Abnormal muscle in the anterior compartment of the forearm: a case report
© Rodrigues et al; licensee BioMed Central Ltd. 2009
Received: 14 October 2009
Accepted: 2 December 2009
Published: 2 December 2009
During routine dissection for the undergraduate medical students, we encountered an unusual, additional muscle in the anterior compartment of the forearm. This muscle took origin from the anterior surface of the radius in common with the flexor digitorum superficialis muscle. It had a tendon of origin and a tendon of insertion. Its fleshy radial belly and the tendon of insertion, crossed superficial to the median nerve. The muscle was inserted partly to the flexor retinaculum and partly to the undersurface of palmar aponeurosis. The observations made by us in the present case will supplement our knowledge of variations of the muscles in this region which could be useful for hand surgeons as it could possibly compress the median nerve because of its close relationship to it.
Variations in muscles of the extensor compartment of the forearm are quite common. However, in the flexor compartment not many variations are noted and occurrence of an additional muscle is very uncommon. Normally, the anterior compartment of the forearm has 5 superficial and 3 deep muscles.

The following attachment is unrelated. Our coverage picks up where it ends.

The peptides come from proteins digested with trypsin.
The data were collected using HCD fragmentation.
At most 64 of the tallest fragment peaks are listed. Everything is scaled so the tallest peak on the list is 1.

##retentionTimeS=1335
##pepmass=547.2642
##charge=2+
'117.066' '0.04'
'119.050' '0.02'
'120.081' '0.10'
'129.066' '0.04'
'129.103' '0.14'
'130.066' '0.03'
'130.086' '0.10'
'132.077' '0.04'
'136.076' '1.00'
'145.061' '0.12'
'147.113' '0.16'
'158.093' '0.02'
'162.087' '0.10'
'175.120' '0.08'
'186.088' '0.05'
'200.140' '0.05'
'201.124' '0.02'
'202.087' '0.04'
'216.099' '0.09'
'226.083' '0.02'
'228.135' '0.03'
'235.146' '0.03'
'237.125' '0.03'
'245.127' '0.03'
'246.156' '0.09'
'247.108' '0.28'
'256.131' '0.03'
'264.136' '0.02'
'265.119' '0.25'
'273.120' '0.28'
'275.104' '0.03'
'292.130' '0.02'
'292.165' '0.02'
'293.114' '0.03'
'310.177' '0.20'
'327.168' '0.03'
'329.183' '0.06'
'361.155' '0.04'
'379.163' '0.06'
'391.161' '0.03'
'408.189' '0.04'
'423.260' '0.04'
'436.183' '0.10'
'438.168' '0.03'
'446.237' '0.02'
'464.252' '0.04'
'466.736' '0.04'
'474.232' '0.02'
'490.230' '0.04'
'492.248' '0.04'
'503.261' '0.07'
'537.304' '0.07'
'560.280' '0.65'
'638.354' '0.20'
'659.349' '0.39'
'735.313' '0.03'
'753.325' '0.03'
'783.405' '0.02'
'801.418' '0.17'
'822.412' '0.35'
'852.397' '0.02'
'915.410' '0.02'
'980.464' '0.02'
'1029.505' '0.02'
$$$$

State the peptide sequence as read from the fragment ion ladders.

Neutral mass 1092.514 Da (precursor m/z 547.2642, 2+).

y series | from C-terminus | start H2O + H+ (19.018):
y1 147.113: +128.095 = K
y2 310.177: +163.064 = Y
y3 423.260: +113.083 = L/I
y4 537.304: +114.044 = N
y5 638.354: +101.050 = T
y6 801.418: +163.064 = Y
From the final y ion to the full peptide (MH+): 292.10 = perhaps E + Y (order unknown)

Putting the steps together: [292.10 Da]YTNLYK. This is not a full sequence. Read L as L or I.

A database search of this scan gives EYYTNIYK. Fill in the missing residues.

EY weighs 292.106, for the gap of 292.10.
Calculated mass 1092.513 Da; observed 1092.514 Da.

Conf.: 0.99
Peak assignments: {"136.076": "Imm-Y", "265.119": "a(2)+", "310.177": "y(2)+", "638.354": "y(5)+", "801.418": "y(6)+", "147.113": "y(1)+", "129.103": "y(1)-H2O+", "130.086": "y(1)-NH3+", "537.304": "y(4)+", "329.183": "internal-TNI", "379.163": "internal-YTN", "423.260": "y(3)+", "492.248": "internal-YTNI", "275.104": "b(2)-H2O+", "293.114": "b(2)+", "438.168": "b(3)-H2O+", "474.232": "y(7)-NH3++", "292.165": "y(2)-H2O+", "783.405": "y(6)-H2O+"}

The superficial muscles are pronator teres, flexor carpi radialis, palmaris longus, flexor digitorum superficialis (FDS) and flexor carpi ulnaris and they take a common origin from the medial epicondyle of the humerus. However, some of these muscles like pronator teres and flexor carpi ulnaris have additional origins from the ulna and flexor digitorum superficialis has additional origins from parts of both ulna and radius. The deep muscles are flexor digitorum profundus (FDF), flexor pollicis longus and pronator quadratus and they have separate origins from the different parts of radius and ulna .
The median nerve is formed in the axilla by the union of its medial and lateral roots. It passes through the anterior compartment of the arm, cubital fossa and then through the anterior compartment of the forearm. It enters the palm by passing through the carpal tunnel. In the forearm, it passes between the two heads of the pronator teres muscle and later through the plane between the FDS and FDP muscles. About an inch proximal to the flexor retinaculum it comes out of this plane and travels just posterior to the distal part of tendon of palmaris longus . We are reporting a rare case where an additional muscle was found in the anterior compartment of the forearm in addition to the above mentioned muscles.
Absence of the tendon for the little finger
Suppression of the radial origin
A deep slip to the annular ligament, coexisting with palmaris longus
A doubled coronoid origin-the upper slip fleshy, the lower one tendinous
A connecting muscular band between the origins of the flexor sublimis and flexor pollicis longus
A slip from this muscle to the palmar fascia coexisting with a feeble palmaris longus